Inspiring Lives 08: A PhD in Being a Mother
Madina from @thesematters discusses the how she overcame the challenges of studying for a PhD during pregnancy & her little one's early months.
Being a new mother is a joyous occasion, and a time when making moments together is so precious and important. However, it can sometimes seem difficult to find a way to balance parenting, working and studying, but Madina from TheseMatters spoke to us about how she organises her life in order to do all three. Whilst pregnant, she started studying for a PhD in molecular biology, and continued writing her dissertation through the early months of her little one’s life. With such a busy lifestyle, she kindly let us in on some of her secrets to keeping a happy life.
Born in Russia and living in the Netherlands, Madina is one of our MORI ambassadors. She lives with her husband and daughter Aveline, who is now over a year old. With another little one on the way, Madina loves to spend time at home, dancing and designing with her husband @mymatters. You can follow their beautiful life over at @thesematters.
Studying and becoming pregnant is a fear for some, how did you feel when you received the news?
That is a beautiful memory as my husband and I couldn’t have been more delighted with the news. Adeline was a desired baby and to be honest, prior to the pregnancy I didn't plan exactly how it would all work out with my PhD.
Was there a time when you thought you might not obtain your degree?
M: Oh yes, that was my second thought. I wouldn’t put it on the same scale as having a baby but, that PhD was something I worked for, for almost 11 years at the time. So at times I did picture the worst possible scenario, that being not getting my degree, but I took inspiration from some successful women in science that managed to combine working with motherhood.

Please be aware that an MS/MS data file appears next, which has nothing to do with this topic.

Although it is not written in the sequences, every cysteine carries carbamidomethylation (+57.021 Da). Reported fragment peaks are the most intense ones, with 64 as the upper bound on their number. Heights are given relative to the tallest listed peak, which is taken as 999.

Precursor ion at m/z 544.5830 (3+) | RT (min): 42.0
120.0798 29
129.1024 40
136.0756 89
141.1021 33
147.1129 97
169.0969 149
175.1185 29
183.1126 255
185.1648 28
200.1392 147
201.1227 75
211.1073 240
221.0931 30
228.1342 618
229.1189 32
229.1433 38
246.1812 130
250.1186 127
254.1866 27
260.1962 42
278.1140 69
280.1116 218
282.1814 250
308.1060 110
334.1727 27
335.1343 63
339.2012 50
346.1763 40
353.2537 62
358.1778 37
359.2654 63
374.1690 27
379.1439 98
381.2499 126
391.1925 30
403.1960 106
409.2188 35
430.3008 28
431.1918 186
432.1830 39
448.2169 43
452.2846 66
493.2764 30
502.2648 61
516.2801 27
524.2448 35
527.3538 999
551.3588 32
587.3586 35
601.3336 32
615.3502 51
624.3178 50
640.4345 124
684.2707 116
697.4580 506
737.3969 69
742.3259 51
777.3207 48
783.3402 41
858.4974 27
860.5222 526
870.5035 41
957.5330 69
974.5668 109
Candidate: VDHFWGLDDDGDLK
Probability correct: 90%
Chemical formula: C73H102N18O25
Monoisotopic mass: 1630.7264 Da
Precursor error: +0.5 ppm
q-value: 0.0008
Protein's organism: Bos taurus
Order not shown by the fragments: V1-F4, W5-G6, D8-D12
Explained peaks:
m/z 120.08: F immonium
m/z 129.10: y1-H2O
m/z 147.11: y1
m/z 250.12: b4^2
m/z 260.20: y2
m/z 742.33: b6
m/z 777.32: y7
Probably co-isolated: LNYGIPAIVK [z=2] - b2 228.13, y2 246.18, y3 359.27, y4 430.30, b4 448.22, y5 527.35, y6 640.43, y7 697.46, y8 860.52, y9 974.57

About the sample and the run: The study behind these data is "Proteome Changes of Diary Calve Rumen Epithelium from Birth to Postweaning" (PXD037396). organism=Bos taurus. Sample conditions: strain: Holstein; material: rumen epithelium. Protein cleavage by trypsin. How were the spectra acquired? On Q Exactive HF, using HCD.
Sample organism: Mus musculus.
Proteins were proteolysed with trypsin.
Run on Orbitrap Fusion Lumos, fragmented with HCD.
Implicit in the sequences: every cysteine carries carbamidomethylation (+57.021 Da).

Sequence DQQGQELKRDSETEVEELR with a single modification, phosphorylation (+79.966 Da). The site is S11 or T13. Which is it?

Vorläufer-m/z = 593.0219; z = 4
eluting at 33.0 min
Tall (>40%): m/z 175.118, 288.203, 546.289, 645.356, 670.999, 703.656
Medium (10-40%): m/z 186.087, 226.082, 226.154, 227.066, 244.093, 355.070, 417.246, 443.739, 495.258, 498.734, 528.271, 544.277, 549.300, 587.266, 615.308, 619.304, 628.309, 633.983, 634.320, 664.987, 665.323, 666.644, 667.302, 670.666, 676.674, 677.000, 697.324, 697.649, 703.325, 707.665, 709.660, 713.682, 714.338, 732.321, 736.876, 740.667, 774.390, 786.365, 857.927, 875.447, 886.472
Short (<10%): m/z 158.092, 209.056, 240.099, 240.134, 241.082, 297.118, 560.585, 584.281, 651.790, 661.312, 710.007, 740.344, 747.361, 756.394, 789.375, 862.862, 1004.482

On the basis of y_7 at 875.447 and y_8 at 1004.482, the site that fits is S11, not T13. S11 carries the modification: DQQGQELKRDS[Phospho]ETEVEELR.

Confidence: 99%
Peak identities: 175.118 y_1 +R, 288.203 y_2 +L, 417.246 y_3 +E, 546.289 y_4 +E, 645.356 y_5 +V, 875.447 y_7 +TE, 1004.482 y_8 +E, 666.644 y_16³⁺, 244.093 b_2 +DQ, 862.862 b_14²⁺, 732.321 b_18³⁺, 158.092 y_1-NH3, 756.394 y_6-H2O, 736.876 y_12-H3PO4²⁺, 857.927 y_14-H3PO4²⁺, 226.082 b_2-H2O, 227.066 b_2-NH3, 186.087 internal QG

My boss’ reaction was what I feared most. Looking back, I don’t know why: she’s an amazing woman and a mother of two, always supportive and understanding. However, I thought of myself in that situation, and it’s probably not the easiest thing to supervise a pregnant woman or a mother of a newborn. Nevertheless, I couldn’t wish for a better reaction, she just exclaimed: “That’s such great news, I hope everything is going well!” And we started working on our plan to finish my PhD on time.
Doing everything at once must have been quite stressful, how did you cope?
It was indeed stressful. Besides my PhD issues, we had to sort out moving to a different city, finding a temporary home and renovating our new house, all before my due date. I have no idea how I’d have gone through this without my husband, who is my main support in everything, and our midwife. She runs an anthroposophic practice, and I spent 2 hours weekly, talking, getting acupuncture and massages, breathing and doing tai chi. Those were the most relaxing hours of every week.
How important is a strong support network when you’re becoming a mother for the first time?
M: To me, family support is everything, they are my power. My husband is my best friend and my greatest inspiration, he was by my side all the way. Although my family lives in Russia, we are very close and mentally they helped me a great deal during pregnancy and motherhood. Besides that, I could always reach out to my boss and colleagues because of our good relationship. I guess I was lucky to have all these people around me.